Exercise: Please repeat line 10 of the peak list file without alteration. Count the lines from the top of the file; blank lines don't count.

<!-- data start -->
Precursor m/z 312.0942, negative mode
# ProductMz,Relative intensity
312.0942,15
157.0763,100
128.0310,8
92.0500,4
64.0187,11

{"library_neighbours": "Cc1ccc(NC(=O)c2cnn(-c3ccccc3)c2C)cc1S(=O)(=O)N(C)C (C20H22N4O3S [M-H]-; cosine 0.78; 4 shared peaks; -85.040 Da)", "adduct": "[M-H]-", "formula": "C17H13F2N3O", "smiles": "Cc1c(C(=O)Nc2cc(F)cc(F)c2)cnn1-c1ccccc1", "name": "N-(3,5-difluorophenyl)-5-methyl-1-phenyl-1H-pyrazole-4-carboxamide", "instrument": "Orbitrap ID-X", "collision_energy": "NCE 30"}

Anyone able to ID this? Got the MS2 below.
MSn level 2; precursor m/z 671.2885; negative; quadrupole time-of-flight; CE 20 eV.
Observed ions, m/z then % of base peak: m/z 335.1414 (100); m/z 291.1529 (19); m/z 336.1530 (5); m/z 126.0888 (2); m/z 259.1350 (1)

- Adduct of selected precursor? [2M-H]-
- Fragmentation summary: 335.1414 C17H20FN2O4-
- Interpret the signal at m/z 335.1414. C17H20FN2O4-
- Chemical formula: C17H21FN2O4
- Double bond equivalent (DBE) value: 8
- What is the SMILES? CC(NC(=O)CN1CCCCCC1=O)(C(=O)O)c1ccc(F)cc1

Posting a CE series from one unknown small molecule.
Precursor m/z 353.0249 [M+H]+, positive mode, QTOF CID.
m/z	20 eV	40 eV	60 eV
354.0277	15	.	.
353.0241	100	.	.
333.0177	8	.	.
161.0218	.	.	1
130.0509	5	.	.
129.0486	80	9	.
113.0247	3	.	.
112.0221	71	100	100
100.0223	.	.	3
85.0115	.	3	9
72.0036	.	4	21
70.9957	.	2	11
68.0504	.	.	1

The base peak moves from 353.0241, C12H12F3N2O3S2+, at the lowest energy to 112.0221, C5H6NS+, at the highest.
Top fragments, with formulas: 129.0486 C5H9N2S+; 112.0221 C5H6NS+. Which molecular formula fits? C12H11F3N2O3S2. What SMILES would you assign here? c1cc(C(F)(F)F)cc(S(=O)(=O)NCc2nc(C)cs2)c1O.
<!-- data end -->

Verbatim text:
MSn level 2; precursor m/z 671.2885; negative; quadrupole time-of-flight; CE 20 eV.